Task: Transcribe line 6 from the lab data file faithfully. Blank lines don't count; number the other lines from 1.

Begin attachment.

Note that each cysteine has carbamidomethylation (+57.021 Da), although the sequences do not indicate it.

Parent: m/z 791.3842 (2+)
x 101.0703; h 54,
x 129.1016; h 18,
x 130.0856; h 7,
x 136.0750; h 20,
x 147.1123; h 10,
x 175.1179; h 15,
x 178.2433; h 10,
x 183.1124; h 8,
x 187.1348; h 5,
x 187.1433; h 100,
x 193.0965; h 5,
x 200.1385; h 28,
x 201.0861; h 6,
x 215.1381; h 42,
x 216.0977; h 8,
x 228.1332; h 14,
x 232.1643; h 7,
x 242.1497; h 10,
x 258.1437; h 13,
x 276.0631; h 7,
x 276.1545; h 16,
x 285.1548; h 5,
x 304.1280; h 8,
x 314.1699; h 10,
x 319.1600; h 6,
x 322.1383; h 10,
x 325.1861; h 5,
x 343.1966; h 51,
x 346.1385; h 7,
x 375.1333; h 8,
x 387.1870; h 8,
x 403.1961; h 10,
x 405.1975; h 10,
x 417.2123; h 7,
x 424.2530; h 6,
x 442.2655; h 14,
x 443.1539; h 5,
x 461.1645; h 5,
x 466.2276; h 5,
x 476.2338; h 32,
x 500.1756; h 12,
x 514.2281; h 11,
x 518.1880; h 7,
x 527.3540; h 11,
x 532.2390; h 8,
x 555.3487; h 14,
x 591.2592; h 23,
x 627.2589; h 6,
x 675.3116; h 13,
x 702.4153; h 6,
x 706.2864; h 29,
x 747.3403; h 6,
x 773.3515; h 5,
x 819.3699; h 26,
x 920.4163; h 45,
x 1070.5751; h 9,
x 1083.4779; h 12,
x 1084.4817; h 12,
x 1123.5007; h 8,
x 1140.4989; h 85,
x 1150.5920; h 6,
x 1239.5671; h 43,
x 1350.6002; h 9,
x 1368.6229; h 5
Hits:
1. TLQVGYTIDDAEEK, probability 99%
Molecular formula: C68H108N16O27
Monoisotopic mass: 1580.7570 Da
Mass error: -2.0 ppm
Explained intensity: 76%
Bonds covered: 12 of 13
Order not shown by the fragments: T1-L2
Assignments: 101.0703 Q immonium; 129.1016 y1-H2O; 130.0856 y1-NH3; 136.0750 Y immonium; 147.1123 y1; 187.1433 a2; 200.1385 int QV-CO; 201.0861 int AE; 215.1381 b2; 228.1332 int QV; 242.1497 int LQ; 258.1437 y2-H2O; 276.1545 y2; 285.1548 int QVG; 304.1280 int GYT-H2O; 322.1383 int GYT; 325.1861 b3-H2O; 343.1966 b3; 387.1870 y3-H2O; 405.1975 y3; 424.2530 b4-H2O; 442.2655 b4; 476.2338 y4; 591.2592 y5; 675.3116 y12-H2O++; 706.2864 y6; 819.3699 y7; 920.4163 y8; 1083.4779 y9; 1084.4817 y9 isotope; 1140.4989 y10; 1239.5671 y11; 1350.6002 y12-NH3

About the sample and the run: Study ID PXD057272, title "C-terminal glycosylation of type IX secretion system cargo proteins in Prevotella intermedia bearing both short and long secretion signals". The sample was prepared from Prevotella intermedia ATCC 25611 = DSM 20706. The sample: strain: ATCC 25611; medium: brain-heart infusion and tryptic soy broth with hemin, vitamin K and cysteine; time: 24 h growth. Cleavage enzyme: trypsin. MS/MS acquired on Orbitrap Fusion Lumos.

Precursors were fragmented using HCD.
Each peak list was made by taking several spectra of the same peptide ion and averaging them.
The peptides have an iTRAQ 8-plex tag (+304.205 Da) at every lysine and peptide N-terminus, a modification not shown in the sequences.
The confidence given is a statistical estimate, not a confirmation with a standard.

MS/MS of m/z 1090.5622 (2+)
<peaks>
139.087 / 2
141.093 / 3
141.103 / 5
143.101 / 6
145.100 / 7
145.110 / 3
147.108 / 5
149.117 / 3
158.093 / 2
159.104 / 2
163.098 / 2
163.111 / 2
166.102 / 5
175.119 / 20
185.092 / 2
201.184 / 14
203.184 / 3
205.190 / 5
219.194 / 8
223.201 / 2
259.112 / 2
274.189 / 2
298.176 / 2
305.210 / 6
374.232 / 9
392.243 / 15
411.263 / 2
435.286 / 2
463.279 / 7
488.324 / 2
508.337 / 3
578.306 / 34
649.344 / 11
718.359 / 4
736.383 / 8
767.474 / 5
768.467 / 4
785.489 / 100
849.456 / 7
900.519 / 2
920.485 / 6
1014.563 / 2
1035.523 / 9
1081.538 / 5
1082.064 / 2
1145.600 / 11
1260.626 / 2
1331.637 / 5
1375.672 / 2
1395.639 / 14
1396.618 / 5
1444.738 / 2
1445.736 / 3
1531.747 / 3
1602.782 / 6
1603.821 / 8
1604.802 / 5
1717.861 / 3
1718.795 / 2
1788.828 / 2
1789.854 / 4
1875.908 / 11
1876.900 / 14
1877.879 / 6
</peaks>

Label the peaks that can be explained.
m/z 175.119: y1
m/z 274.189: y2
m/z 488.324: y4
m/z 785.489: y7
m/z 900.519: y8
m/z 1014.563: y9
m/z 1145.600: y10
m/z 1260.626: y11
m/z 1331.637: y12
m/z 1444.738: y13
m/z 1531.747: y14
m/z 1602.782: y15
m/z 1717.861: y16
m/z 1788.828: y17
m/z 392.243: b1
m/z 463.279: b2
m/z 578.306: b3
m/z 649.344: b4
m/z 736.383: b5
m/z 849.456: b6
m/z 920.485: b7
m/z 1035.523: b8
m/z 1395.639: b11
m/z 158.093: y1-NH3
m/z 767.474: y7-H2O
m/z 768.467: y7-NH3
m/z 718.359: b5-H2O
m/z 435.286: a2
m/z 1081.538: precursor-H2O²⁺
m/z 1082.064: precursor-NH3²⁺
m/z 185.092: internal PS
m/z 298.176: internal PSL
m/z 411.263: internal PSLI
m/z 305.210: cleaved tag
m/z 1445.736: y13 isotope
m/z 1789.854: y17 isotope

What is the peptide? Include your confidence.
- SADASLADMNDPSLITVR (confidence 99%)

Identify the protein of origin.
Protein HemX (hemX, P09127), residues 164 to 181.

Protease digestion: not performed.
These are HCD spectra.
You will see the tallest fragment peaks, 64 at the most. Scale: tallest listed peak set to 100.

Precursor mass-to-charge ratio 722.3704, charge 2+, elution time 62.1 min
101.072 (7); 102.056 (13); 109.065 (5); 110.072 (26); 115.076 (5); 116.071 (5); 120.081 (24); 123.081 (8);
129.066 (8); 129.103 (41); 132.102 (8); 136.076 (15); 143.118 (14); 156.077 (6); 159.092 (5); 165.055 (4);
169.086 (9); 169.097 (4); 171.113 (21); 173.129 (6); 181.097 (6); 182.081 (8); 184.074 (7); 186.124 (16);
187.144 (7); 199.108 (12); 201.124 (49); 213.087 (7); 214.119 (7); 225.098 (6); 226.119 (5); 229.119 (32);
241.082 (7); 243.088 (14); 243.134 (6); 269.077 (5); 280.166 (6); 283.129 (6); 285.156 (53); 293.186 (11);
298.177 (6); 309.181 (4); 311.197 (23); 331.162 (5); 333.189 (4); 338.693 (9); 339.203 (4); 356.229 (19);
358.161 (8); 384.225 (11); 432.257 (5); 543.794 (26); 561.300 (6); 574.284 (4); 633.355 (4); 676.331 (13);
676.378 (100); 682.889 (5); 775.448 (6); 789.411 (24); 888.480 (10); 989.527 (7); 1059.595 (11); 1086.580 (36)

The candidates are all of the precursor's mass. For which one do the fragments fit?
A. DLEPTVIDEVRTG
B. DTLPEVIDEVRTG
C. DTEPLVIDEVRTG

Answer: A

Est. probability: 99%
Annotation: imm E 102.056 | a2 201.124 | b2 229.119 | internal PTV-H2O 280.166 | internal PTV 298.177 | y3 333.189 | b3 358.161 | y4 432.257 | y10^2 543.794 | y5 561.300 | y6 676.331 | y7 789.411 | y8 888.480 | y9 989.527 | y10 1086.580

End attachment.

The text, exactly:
x 136.0750; h 20,